How lack of investments created a huge debt in cybersecurity

As companies prioritised operations in the last few months, security investments now need to increase to make up for that debt

May 9, 2022

If there is one thing you shouldn't leave without investments, we'd argue that it is cybersecurity. Sure, we are biassed. However, again and again, research has shown how losing the race against cybercriminals can cost more than most companies can afford. Indeed, the costs of having to halt operations in a basic necessity industry, the losses incurred when health services are brought down by hackers, or when government-backed criminals try to bring down an entire country just as it faces the threat of war, go way beyond monetary costs.

Even though we know all these things, a recent CyberArk report stated that 79 percent of security professionals have agreed that their organisation prioritised maintaining business operations over ensuring robust cybersecurity in the last 12 months. At the same time, cyberattacks and ransomware crimes have soared, and so have their costs and effects.

And that is not all. As companies accelerate other digital business initiatives, and the number of human and machine identities rises basically unchecked, sometimes running into the hundreds of thousands in a single organisation, they also expose themselves to greater cybersecurity risks. 

 

The identity problem

Digital identities are part of our modern lives whether we realise how often we use them or not. Computers and systems use them to cohesively create a bulk of information on an entity representing an external agent - which can be a human being, but also an application, device, or a whole organisation.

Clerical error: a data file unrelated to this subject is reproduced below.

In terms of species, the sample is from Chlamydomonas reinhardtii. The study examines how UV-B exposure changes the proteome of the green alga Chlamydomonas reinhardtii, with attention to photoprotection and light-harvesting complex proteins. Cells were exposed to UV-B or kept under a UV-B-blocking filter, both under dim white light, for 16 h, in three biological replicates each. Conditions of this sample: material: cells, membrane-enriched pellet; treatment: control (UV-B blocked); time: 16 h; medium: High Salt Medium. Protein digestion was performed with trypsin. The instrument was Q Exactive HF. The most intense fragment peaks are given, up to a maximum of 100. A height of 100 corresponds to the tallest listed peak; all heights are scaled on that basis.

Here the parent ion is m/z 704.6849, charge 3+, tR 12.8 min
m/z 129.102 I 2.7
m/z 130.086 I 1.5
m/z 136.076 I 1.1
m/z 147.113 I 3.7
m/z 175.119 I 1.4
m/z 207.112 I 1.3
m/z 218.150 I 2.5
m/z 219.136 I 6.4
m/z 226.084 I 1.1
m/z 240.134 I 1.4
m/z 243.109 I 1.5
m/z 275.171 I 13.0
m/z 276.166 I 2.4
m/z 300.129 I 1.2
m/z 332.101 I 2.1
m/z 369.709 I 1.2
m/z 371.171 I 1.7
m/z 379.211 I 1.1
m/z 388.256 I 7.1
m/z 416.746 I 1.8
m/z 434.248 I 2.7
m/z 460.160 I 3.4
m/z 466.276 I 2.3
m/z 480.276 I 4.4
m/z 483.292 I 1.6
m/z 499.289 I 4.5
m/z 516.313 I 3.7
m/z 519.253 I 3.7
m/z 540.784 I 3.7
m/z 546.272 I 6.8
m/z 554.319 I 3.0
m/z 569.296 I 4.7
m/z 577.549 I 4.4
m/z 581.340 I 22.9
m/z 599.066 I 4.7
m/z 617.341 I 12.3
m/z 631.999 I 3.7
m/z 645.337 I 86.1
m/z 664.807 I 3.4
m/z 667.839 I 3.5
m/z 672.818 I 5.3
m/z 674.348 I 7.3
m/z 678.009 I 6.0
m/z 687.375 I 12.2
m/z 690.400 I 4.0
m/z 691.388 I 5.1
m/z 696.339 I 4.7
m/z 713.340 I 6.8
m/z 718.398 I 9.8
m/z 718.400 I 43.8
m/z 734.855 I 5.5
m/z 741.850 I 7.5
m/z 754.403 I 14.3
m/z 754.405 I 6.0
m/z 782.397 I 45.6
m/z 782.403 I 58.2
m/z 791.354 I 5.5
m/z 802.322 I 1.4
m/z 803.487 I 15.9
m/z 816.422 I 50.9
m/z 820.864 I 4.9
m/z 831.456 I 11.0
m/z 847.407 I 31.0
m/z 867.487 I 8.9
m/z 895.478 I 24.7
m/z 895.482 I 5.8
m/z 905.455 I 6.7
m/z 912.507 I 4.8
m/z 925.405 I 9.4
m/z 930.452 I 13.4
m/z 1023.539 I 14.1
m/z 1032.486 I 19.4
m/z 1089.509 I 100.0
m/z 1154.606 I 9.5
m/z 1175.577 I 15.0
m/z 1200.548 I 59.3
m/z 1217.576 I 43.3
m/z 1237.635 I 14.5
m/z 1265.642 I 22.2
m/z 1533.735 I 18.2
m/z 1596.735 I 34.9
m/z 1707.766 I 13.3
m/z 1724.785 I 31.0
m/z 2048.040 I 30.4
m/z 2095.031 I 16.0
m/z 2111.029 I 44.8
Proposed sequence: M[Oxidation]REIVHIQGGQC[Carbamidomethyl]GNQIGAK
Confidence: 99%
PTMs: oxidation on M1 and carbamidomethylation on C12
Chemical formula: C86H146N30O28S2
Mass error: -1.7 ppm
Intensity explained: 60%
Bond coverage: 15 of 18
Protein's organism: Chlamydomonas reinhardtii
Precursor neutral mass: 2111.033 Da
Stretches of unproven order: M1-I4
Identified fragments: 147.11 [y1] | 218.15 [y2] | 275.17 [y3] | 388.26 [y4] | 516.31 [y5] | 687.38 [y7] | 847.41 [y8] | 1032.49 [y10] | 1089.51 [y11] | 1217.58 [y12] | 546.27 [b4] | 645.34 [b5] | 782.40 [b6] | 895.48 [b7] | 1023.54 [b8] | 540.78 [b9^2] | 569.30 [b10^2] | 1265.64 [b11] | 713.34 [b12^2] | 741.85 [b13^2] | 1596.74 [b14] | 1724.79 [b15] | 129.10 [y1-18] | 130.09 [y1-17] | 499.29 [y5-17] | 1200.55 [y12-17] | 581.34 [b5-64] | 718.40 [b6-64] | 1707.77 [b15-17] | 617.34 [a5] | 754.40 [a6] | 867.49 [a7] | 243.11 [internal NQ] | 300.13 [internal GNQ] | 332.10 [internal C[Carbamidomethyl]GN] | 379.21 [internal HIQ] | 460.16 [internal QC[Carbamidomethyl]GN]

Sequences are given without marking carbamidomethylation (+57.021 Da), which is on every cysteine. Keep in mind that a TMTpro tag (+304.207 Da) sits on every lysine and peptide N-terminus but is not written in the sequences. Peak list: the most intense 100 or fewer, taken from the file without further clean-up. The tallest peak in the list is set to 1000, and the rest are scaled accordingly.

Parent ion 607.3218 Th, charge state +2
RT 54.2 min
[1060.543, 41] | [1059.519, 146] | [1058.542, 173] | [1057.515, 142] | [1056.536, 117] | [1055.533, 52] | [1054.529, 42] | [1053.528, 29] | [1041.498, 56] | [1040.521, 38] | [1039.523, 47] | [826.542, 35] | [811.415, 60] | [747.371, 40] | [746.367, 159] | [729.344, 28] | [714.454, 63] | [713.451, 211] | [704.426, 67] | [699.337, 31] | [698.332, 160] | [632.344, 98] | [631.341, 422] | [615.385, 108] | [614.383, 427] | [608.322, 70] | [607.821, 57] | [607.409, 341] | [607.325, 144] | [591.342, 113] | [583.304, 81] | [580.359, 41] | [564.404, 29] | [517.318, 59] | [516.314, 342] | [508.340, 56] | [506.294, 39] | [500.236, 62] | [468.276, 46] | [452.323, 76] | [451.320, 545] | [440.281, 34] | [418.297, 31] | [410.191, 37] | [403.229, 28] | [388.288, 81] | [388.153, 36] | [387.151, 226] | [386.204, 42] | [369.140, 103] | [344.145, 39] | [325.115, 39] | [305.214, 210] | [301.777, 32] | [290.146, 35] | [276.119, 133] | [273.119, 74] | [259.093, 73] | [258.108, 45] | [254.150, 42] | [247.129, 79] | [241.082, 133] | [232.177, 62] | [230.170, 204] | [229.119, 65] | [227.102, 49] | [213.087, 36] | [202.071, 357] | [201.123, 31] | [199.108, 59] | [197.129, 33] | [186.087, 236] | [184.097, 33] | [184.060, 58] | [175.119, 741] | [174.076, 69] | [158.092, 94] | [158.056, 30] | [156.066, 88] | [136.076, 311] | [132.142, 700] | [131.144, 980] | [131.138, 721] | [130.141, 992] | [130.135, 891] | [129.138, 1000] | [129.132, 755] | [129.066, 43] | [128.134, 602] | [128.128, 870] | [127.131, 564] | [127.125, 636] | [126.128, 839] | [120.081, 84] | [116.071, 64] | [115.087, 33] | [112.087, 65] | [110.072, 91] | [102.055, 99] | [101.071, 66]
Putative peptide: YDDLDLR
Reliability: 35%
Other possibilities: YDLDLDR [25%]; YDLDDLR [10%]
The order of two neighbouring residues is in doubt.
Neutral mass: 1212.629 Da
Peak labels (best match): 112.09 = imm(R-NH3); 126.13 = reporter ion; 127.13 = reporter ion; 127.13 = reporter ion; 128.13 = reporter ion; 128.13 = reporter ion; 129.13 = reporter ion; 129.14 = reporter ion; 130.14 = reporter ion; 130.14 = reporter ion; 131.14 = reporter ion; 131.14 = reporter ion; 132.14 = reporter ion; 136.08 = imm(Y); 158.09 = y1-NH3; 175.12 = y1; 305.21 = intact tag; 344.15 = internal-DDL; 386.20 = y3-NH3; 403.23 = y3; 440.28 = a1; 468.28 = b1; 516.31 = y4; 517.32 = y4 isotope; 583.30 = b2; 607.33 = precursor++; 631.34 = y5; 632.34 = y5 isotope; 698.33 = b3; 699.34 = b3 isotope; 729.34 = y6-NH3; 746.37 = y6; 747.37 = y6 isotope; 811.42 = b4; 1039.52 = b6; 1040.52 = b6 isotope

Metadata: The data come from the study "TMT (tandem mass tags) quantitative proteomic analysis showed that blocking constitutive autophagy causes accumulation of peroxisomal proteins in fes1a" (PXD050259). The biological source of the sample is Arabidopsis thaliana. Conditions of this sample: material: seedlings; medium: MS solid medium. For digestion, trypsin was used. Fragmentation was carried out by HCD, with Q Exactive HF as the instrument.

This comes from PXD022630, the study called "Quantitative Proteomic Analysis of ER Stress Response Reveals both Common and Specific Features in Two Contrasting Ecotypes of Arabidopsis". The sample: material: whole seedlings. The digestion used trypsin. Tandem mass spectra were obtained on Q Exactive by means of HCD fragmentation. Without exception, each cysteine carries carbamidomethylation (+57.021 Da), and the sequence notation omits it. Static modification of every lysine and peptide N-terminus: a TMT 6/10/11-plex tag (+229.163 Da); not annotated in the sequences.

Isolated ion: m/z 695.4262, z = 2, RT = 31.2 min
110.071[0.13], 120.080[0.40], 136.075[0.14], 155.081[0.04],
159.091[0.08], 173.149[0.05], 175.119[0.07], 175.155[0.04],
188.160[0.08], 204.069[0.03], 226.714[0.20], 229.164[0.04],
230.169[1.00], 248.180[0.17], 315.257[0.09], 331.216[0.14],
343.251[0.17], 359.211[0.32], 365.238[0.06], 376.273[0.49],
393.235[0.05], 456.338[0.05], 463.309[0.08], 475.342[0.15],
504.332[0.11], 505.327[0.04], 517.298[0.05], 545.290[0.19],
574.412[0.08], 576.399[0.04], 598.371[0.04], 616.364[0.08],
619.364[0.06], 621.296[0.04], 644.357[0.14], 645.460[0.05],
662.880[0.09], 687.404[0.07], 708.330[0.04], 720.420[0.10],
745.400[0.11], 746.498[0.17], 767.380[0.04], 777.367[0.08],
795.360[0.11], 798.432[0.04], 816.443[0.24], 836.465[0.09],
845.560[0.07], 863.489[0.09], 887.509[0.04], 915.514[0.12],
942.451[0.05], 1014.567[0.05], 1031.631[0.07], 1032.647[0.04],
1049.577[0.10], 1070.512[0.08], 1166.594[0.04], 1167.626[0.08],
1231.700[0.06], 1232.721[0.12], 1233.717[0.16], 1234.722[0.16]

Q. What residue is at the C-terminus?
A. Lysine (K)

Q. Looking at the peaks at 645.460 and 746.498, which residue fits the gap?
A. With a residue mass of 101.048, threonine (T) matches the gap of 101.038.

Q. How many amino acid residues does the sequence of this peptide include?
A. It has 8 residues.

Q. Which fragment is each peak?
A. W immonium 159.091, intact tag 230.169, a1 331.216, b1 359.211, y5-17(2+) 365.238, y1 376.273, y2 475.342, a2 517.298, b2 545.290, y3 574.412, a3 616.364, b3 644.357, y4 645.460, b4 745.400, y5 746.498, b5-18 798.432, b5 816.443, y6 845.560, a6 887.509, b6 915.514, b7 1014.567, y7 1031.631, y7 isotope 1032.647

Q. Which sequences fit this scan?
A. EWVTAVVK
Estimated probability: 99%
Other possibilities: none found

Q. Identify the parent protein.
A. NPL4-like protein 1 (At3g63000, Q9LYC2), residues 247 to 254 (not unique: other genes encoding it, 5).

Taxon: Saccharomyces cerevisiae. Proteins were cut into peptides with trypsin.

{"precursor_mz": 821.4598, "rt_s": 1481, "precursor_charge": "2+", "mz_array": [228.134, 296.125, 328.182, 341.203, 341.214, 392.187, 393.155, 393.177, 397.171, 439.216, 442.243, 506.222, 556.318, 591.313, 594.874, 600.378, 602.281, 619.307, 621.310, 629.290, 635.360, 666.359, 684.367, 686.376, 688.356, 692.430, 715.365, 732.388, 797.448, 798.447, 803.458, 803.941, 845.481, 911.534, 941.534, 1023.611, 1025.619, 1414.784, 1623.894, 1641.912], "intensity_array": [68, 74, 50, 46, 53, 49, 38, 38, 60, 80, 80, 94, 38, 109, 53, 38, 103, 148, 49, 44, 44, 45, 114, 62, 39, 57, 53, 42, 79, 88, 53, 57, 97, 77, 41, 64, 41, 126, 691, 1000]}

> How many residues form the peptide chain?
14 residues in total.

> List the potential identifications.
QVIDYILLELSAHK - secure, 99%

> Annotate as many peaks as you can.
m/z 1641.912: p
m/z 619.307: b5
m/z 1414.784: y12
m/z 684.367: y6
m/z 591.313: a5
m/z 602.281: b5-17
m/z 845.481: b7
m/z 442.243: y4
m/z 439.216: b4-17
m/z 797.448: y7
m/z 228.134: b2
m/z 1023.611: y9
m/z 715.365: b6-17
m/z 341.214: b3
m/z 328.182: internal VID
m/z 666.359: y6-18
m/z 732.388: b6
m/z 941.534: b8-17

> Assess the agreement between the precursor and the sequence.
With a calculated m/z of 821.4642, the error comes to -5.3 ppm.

They are the digital thing that will represent, for computation and data purposes, a physical thing. As unavoidable as the internet itself nowadays. 

However, as 68 percent of non-humans or bots have access to sensitive data and assets, according to a CyberArk report, this ocean of unmanaged and unsecured bots and digital entities are a real threat to organisations and individuals.

We hear often that we need to be concerned about the human factor, the person accessing data and how vulnerable they can be (especially to phishing and common malware). This is still true. There are still several steps that need to be taken to protect data from the human factor.

Still, the cybersecurity debt relates to the gap we now have between cybersecurity investments and now the countless number of non-human identities. To give an idea, the average staff member in an organisation has more than 30 digital identities. The machines outweigh human IDs by a factor of 45 - on average. 

With the uncontrolled increase of digital identities, most with completely unchecked and with more permissions than necessary, cybercrime is on the rise. More than 70 per cent of the organisations have been victims of ransomware attacks in the past year. Also, less than half of the companies surveyed by the CyberArk report - a worldwide research with 1,750 IT security decision-makers - said that they have Identity Security controls in place in their businesses.

We cannot scale back anymore. There is no reduction, but we do need to bring the investments up so that cybersecurity teams can face the task of assessing and managing these hundreds of thousands of digital identities. We need to be able to properly manage and secure access to sensitive data and assets, to control the identity security issues that drive up risk.

It takes collective work, with several tools and cybersecurity techniques, prioritising zero trust principles and cryptography of sensitive data, to bridge that gap, pay that debt and build a safer (and encrypted) future for all.